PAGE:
1: Don’t wait to start contributing to your 401(k)
I thought I wouldn’t be at my first job very long, so I had a “why bother” mindset. But contributing to a 401(k) often means FREE MONEY (you likely get an employer match if you contribute so much yourself).
2: Negotiate your wages and benefits… carefully
In some job markets, negotiating too strongly can make you lose the job opportunity. I’ve seen people ask for too much and get themselves kicked off the list.
However, currently, there are as many job openings as there are the unemployed, so employees have a lot more power. State your expectations but be reasonable.
3: Use your credit card
4: Fully use your healthcare benefits
If you get a free eye exam, dental cleaning, or whatever… USE IT.
5: Fund your Health Savings Account
Money goes in tax free. Money grows tax free. Money goes out tax free. Need I say more? Read this Tax-Free HSA Hack.
6: Get to know people with different skill sets
You don’t want 10 best friends who are all just like you. Surround yourself with a diverse group of motivated individuals who you can grow with.
7: Get organized. FAST
If you don’t get your financial life in order quickly, it will get away from you. Get your physical and electronic documents sorted, understand your cash flow, and never miss a bill.
8: Compare prices to something you value
I valued time. In college, I earned $9 an hour. Is that $30 shirt worth 3 hours of my time?
9: Invest in yourself
You can penny pinch all you want, but it won’t make you succeed. Work to improve your skills so you can earn more. Pair high earnings with frugality, and it’s a recipe for success.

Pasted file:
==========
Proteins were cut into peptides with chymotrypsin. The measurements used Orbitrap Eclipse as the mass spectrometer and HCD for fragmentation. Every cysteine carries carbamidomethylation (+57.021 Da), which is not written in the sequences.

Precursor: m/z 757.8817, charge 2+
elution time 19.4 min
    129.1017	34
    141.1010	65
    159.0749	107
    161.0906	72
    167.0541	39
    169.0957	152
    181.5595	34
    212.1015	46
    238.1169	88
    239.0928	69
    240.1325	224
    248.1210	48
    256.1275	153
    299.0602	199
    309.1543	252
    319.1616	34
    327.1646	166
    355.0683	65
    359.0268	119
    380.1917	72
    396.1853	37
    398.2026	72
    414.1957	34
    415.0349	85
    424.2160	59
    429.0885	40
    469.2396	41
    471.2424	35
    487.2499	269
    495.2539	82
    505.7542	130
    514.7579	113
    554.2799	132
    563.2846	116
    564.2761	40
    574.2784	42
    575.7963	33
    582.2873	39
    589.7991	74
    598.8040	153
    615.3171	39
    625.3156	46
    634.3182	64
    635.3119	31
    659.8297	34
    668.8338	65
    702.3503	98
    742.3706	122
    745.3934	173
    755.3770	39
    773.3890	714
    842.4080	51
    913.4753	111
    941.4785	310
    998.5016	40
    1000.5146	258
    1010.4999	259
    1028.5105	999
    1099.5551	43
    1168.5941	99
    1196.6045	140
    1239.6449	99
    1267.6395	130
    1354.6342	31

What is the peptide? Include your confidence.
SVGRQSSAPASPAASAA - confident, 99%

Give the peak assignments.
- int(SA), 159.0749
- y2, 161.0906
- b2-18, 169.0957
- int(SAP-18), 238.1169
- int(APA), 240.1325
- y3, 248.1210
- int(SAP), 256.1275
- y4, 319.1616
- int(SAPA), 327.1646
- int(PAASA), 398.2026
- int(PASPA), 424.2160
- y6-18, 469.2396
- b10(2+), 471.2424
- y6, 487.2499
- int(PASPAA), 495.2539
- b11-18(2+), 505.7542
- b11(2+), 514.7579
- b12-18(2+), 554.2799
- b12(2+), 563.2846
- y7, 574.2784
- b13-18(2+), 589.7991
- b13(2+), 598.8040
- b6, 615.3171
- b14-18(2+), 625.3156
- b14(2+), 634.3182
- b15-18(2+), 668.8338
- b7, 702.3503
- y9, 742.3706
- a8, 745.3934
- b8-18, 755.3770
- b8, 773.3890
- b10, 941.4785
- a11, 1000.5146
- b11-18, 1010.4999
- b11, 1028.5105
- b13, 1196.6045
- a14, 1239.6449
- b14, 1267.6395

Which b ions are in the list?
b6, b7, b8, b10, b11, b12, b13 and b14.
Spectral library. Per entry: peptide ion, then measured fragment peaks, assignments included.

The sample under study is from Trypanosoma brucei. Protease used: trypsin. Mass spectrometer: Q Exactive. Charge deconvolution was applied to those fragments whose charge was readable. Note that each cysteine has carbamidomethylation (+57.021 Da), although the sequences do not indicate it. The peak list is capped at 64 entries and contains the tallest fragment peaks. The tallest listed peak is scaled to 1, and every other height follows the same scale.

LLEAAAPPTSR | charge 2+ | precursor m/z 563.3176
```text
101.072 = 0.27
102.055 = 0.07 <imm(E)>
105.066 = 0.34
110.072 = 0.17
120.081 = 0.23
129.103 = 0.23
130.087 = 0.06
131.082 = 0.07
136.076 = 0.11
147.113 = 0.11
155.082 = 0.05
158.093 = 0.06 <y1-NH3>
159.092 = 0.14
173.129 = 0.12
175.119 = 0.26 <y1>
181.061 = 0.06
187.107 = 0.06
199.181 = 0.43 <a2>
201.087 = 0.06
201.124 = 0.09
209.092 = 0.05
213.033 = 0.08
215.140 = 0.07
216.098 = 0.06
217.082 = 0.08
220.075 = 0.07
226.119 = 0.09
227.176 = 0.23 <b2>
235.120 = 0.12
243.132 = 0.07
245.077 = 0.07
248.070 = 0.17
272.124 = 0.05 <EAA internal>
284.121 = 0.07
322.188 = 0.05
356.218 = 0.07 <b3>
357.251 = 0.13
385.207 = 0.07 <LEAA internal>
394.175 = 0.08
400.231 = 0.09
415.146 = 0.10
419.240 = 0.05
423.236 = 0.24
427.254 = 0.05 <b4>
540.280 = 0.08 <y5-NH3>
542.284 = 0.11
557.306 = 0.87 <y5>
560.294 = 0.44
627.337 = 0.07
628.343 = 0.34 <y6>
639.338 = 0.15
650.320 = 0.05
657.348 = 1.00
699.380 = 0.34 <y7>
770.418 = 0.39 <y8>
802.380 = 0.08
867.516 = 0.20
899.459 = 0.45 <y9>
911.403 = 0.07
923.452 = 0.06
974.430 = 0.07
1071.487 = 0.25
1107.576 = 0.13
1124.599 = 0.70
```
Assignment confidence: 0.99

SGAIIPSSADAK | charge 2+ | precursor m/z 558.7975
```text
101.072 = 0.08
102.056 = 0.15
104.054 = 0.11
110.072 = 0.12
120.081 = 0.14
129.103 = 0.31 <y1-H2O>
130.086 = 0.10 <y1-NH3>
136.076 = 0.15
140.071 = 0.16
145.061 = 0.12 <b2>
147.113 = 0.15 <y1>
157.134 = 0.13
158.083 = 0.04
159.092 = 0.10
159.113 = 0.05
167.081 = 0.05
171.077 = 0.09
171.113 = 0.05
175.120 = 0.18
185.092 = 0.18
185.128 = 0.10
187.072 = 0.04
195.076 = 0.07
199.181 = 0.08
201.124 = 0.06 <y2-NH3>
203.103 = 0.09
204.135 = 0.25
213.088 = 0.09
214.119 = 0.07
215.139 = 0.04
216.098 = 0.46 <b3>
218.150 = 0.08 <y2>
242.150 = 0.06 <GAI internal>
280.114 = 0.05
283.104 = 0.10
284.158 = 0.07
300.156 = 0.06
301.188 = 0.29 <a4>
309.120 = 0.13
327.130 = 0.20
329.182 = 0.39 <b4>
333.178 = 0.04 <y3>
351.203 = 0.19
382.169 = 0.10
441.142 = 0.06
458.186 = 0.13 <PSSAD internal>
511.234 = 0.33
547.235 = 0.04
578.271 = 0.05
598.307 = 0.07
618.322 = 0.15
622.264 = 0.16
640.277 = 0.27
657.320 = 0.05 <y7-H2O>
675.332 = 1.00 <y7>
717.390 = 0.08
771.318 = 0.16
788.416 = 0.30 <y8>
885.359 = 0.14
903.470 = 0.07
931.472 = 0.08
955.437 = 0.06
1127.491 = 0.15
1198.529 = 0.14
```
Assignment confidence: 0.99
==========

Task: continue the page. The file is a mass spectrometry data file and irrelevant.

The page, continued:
10: Read (something other than social media)
If you are struggling with finding ways to invest in yourself, start HERE
11: Be aggressive with your debt
Spending money is a lot of fun when you are young and finally have disposable income. However, you could save thousands in interest payments if you aggressively pay down your non-mortgage debt now. Make the sacrifices you need to make to free yourself of debt.
12: Be charitable
If you can’t afford to be charitable with your money, be charitable with your time and skills. I truly think your happiness depends on it.
13: Learn to say no
You will be pulled in a hundred different directions, presented with dozens of “can’t miss” opportunities, and asked to come along on super expensive excursions. If you feel led to say no… well, say no.
14: Set goals
It’s easy to feel like you are going nowhere. Nothing feels better than getting out of a funk by looking back at a goal list you made for yourself and thinking, “Wow. I’ve come a long way.” Start goal setting HERE.
15: Get good advice
21-year-old Jessica – you’re pretty smart. Honestly, you’ve done ok for yourself… but you don’t actually know anything… Go find people smarter and wiser than you and pick their brains regularly.
16: Be humble, but not TOO humble
No one likes a know-it-all. However, if you play down your accomplishments and abilities, you might miss out on opportunities that could further propel you to success.
17: Be an owner not a loaner
Look around. Who has the most money? It’s the people who own business. You can own them too by buying stocks. It might not be as risky as you think.
18: Don’t compare yourself to others
Your 22-year-old friend from college with a brand new car and 4 bedroom house in the suburbs might have loads of debt, family assistance, or sacrificed enormously to acquire those. Don’t feel that you need to keep up with them. Stay in your own lane.
19: Give your retirement savings a raise
Every time you get a raise at work, give half the raise to yourself to spend (woohoo!) and half the raise to your retirement savings. Example: You got a 4% raise. That means your 401(k) contribution goes up by 2% and your budget goes up by 2%.
20: Don’t let car salesmen talk up the low monthly payment
The monthly payment DOESN’T MATTER! What is the total cost of that car after you pay all the interest? Oh, and rethink that warranty they are shoving down your throat.
21: Make a splash
You need to find that balance between being a good little worker bee and being memorable. Don’t get too absorbed in your work and neglect the professional relationships there at your fingertips.
Maybe in 10 years, I’ll write an article titled, “28 Tips for 28-Year-Old Me.” Let me know what other tips you would add!